It was not the habit of the United States to maintain a large standing army. Instead, the U.S. maintained a small army reinforced in time of emergency by federalizing National Guard units from the various states. Additional manpower could be raised through the draft. However, National Guard readiness for mobilization varied widely and units would have to be pulled together to undergo training and equipping before sailing to France. New inductees, either through the draft or volunteering, would require significantly more training before their readiness to participate in the collective tasks of combat or support units. Training camps to manage the influx of millions of young men were established throughout the U.S., including Camp Meade, southeast of Baltimore (now Fort Meade), and Aberdeen Proving Ground north of Baltimore.

    The first U.S. infantry division did not enter combat until April 1918. Others soon followed, but most U.S. divisions deployed to France during the spring and summer months of 1918, arriving only in time for the final offensives in September through the end of the fighting on November 11, 1918.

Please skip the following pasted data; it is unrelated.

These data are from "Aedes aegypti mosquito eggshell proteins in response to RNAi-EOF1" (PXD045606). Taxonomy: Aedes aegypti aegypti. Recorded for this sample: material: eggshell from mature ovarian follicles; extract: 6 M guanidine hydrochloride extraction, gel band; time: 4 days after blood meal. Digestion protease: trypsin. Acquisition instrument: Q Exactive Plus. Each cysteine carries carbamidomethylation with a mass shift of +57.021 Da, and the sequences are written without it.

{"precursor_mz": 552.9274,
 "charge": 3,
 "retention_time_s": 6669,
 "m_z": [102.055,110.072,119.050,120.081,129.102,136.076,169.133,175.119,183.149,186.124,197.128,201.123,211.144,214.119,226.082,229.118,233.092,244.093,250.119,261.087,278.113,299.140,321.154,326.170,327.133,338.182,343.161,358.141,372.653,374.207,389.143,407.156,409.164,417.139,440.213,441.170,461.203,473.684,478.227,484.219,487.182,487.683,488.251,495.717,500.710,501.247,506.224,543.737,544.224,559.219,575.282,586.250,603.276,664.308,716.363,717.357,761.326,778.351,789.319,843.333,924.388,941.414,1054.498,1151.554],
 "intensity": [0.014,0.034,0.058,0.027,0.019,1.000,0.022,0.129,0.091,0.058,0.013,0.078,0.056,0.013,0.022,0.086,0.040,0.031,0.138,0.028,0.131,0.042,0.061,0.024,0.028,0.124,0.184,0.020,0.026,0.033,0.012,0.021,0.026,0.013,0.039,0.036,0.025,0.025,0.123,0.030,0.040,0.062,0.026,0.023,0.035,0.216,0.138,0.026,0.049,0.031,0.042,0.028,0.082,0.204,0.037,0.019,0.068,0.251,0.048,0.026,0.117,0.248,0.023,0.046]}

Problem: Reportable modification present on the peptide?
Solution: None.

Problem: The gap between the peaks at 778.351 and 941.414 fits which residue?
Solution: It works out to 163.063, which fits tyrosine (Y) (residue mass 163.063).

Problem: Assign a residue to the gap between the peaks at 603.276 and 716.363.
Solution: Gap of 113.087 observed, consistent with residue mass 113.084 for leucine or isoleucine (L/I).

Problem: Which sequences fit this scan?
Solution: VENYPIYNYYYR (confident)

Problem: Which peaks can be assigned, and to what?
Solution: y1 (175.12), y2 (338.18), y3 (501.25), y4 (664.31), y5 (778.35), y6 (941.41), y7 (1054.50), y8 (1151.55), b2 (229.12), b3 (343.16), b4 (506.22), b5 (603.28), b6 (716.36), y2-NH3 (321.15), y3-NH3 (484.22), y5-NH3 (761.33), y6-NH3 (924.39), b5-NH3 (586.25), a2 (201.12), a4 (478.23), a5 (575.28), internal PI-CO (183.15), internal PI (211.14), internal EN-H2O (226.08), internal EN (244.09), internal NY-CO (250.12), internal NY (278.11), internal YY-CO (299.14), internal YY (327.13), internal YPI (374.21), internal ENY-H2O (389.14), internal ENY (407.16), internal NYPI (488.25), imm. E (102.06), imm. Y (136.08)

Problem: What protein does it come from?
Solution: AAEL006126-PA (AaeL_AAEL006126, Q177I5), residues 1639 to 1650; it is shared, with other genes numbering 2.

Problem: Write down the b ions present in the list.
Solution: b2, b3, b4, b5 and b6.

Building these divisions, of approximately 20,000 men each, began when the government federalized the state national guards, including the Maryland National Guard, on August 5, 1917. Just under 6,900 Maryland national guardsmen mobilized and deployed to Camp McClellan, Alabama, where they became part of the 29th Division.